While I advocate for free cool online tools, there is a whole industry of The-Cost-Is-Too-High worthless online schools who are claiming accreditation with no regulation or accountability. The Florida Center for Investigative Reporting has an excellent story about these schools called Virtually Worthless:
According to national statistics, only 70% of children graduate from state-accredited high schools across the country. In the 2004 National Assessment of Adult Literacy, 85% of adults responded that they had a high school or equivalency diploma. In its history, only 17 million people have earned the nationally recognized GED credential–if they are all still living & in the U.S., that accounts for less than 5% of the current population. This means that in 2004, over 10% of adults in the country *believe* they have earned a high school or equivalency diploma, but not from the GED. The GED is regulated by the American Council on Education and is the closest equivalency with near-universal acceptance: accepted by 97% of colleges & universities and 96% of employers.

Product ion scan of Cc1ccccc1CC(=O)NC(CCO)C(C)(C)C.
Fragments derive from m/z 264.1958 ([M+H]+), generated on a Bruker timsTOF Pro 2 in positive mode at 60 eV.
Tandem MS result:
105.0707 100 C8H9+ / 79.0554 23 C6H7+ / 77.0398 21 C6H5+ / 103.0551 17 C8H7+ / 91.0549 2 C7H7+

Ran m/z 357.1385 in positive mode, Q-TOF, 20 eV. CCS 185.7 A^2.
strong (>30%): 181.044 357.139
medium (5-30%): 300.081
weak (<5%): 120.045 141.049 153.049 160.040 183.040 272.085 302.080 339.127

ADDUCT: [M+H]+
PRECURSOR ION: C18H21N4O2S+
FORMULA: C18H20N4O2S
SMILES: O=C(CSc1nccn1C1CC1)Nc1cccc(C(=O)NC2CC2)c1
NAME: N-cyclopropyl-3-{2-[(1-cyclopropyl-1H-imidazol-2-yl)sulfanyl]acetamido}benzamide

The problem is, there are a few (only very few, in my experience) legitimate programs out there with “alternative” accreditations, but how is the average consumer supposed to gauge whether their supposed diploma will be accepted by employers, colleges and universities? For adults looking for a high school diploma, I think the best option is to start with your long term goal: go to the employer human resources department, or the college or university admissions department and ask what credentials they accept and what standards they are looking for. If you don’t have a long-term goal, the safest bet is to try the GED test. But be warned: any educational credential worth having will take work, and will involve your skills & work being evaluated by professionals. The GED test is difficult and will require months if not years of studying for the average person to prepare. It represents the kind of skill level employers & colleges are looking for, and indeed most want even higher than the GED level in writing and math skills. So why pay for less? It’s a waste of money. These diploma-mills are an entire unregulated industry affecting millions of U.S. citizens and residents and this problem demands attention.